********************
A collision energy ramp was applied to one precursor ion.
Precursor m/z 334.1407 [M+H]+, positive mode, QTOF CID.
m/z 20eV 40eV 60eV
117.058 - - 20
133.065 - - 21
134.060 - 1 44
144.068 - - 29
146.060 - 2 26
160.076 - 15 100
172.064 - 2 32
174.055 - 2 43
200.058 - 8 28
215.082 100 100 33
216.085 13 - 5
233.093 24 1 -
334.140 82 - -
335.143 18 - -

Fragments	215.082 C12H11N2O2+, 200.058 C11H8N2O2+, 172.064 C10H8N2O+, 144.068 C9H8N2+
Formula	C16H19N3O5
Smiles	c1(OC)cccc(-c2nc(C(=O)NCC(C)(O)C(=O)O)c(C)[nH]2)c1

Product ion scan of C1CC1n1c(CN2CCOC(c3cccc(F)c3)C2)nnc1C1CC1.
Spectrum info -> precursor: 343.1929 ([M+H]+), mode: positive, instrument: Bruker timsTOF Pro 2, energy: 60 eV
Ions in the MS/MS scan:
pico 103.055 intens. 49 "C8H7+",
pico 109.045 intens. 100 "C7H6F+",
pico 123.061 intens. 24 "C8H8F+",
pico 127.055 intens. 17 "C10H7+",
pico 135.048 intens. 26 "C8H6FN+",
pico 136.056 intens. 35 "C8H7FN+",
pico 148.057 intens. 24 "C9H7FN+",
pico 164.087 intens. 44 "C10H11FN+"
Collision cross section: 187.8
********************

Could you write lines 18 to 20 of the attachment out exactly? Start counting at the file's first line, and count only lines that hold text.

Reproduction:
Fragments	215.082 C12H11N2O2+, 200.058 C11H8N2O2+, 172.064 C10H8N2O+, 144.068 C9H8N2+
Formula	C16H19N3O5
Smiles	c1(OC)cccc(-c2nc(C(=O)NCC(C)(O)C(=O)O)c(C)[nH]2)c1